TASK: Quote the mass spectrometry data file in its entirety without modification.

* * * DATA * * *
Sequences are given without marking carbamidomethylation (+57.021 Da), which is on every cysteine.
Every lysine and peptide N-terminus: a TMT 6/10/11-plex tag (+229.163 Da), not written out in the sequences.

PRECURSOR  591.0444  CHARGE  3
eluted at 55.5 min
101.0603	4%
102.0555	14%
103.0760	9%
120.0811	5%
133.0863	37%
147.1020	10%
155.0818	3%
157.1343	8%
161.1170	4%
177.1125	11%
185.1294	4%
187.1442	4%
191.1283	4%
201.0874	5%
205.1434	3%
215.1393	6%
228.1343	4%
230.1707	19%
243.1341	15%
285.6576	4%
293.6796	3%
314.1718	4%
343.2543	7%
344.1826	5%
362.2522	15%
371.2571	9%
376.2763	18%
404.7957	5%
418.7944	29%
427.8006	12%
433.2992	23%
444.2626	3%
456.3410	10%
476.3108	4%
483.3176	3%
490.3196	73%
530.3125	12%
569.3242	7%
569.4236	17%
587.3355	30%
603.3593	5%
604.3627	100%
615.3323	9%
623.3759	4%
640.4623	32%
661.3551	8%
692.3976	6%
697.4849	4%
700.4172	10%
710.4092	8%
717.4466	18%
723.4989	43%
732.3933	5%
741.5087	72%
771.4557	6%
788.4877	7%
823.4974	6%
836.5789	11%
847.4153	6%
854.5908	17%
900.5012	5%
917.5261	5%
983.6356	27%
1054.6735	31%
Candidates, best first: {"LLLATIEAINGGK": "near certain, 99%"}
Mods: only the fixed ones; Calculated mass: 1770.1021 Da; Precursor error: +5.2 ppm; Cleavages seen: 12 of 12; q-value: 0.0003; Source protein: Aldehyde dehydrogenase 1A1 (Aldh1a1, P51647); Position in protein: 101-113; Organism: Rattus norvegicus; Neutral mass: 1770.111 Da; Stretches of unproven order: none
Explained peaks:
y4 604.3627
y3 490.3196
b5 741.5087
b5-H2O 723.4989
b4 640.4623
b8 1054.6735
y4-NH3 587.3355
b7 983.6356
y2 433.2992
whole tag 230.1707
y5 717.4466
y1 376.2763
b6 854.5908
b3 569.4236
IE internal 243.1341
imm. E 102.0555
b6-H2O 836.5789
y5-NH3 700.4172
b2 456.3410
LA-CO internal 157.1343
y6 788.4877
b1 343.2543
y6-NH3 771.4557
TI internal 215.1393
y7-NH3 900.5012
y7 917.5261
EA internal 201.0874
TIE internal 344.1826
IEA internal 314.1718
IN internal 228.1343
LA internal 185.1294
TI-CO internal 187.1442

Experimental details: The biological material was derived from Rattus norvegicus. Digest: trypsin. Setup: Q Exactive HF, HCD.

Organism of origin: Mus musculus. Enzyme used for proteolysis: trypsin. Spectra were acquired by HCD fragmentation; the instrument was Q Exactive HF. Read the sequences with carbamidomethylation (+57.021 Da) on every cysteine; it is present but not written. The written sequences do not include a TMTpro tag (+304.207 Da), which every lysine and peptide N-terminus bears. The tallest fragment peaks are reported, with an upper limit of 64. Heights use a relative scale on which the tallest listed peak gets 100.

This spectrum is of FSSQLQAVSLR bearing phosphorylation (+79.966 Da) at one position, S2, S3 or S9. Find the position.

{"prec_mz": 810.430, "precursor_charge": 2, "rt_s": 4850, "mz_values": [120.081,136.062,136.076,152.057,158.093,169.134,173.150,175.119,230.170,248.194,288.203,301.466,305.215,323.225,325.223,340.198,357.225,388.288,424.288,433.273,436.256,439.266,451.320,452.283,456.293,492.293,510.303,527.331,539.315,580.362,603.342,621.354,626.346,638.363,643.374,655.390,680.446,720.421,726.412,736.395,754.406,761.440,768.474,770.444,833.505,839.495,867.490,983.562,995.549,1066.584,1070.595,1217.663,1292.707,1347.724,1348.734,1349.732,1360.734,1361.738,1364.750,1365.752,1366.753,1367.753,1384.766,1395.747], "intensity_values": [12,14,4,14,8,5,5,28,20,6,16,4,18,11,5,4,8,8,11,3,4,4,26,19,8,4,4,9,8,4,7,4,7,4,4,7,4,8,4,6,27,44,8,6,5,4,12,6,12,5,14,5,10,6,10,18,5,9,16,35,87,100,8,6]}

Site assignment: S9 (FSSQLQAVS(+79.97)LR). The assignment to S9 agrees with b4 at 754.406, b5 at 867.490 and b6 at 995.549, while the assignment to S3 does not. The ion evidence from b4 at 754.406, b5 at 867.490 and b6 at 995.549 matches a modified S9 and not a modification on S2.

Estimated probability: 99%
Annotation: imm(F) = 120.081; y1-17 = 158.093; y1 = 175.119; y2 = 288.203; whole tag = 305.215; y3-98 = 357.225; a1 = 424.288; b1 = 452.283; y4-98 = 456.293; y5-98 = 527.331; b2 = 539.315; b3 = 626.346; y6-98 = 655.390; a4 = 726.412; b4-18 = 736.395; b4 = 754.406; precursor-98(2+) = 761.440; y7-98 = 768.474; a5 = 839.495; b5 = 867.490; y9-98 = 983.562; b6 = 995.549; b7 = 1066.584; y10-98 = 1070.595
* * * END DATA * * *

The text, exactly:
Sequences are given without marking carbamidomethylation (+57.021 Da), which is on every cysteine.
Every lysine and peptide N-terminus: a TMT 6/10/11-plex tag (+229.163 Da), not written out in the sequences.

PRECURSOR  591.0444  CHARGE  3
eluted at 55.5 min
101.0603	4%
102.0555	14%
103.0760	9%
120.0811	5%
133.0863	37%
147.1020	10%
155.0818	3%
157.1343	8%
161.1170	4%
177.1125	11%
185.1294	4%
187.1442	4%
191.1283	4%
201.0874	5%
205.1434	3%
215.1393	6%
228.1343	4%
230.1707	19%
243.1341	15%
285.6576	4%
293.6796	3%
314.1718	4%
343.2543	7%
344.1826	5%
362.2522	15%
371.2571	9%
376.2763	18%
404.7957	5%
418.7944	29%
427.8006	12%
433.2992	23%
444.2626	3%
456.3410	10%
476.3108	4%
483.3176	3%
490.3196	73%
530.3125	12%
569.3242	7%
569.4236	17%
587.3355	30%
603.3593	5%
604.3627	100%
615.3323	9%
623.3759	4%
640.4623	32%
661.3551	8%
692.3976	6%
697.4849	4%
700.4172	10%
710.4092	8%
717.4466	18%
723.4989	43%
732.3933	5%
741.5087	72%
771.4557	6%
788.4877	7%
823.4974	6%
836.5789	11%
847.4153	6%
854.5908	17%
900.5012	5%
917.5261	5%
983.6356	27%
1054.6735	31%
Candidates, best first: {"LLLATIEAINGGK": "near certain, 99%"}
Mods: only the fixed ones; Calculated mass: 1770.1021 Da; Precursor error: +5.2 ppm; Cleavages seen: 12 of 12; q-value: 0.0003; Source protein: Aldehyde dehydrogenase 1A1 (Aldh1a1, P51647); Position in protein: 101-113; Organism: Rattus norvegicus; Neutral mass: 1770.111 Da; Stretches of unproven order: none
Explained peaks:
y4 604.3627
y3 490.3196
b5 741.5087
b5-H2O 723.4989
b4 640.4623
b8 1054.6735
y4-NH3 587.3355
b7 983.6356
y2 433.2992
whole tag 230.1707
y5 717.4466
y1 376.2763
b6 854.5908
b3 569.4236
IE internal 243.1341
imm. E 102.0555
b6-H2O 836.5789
y5-NH3 700.4172
b2 456.3410
LA-CO internal 157.1343
y6 788.4877
b1 343.2543
y6-NH3 771.4557
TI internal 215.1393
y7-NH3 900.5012
y7 917.5261
EA internal 201.0874
TIE internal 344.1826
IEA internal 314.1718
IN internal 228.1343
LA internal 185.1294
TI-CO internal 187.1442

Experimental details: The biological material was derived from Rattus norvegicus. Digest: trypsin. Setup: Q Exactive HF, HCD.

Organism of origin: Mus musculus. Enzyme used for proteolysis: trypsin. Spectra were acquired by HCD fragmentation; the instrument was Q Exactive HF. Read the sequences with carbamidomethylation (+57.021 Da) on every cysteine; it is present but not written. The written sequences do not include a TMTpro tag (+304.207 Da), which every lysine and peptide N-terminus bears. The tallest fragment peaks are reported, with an upper limit of 64. Heights use a relative scale on which the tallest listed peak gets 100.

This spectrum is of FSSQLQAVSLR bearing phosphorylation (+79.966 Da) at one position, S2, S3 or S9. Find the position.

{"prec_mz": 810.430, "precursor_charge": 2, "rt_s": 4850, "mz_values": [120.081,136.062,136.076,152.057,158.093,169.134,173.150,175.119,230.170,248.194,288.203,301.466,305.215,323.225,325.223,340.198,357.225,388.288,424.288,433.273,436.256,439.266,451.320,452.283,456.293,492.293,510.303,527.331,539.315,580.362,603.342,621.354,626.346,638.363,643.374,655.390,680.446,720.421,726.412,736.395,754.406,761.440,768.474,770.444,833.505,839.495,867.490,983.562,995.549,1066.584,1070.595,1217.663,1292.707,1347.724,1348.734,1349.732,1360.734,1361.738,1364.750,1365.752,1366.753,1367.753,1384.766,1395.747], "intensity_values": [12,14,4,14,8,5,5,28,20,6,16,4,18,11,5,4,8,8,11,3,4,4,26,19,8,4,4,9,8,4,7,4,7,4,4,7,4,8,4,6,27,44,8,6,5,4,12,6,12,5,14,5,10,6,10,18,5,9,16,35,87,100,8,6]}

Site assignment: S9 (FSSQLQAVS(+79.97)LR). The assignment to S9 agrees with b4 at 754.406, b5 at 867.490 and b6 at 995.549, while the assignment to S3 does not. The ion evidence from b4 at 754.406, b5 at 867.490 and b6 at 995.549 matches a modified S9 and not a modification on S2.

Estimated probability: 99%
Annotation: imm(F) = 120.081; y1-17 = 158.093; y1 = 175.119; y2 = 288.203; whole tag = 305.215; y3-98 = 357.225; a1 = 424.288; b1 = 452.283; y4-98 = 456.293; y5-98 = 527.331; b2 = 539.315; b3 = 626.346; y6-98 = 655.390; a4 = 726.412; b4-18 = 736.395; b4 = 754.406; precursor-98(2+) = 761.440; y7-98 = 768.474; a5 = 839.495; b5 = 867.490; y9-98 = 983.562; b6 = 995.549; b7 = 1066.584; y10-98 = 1070.595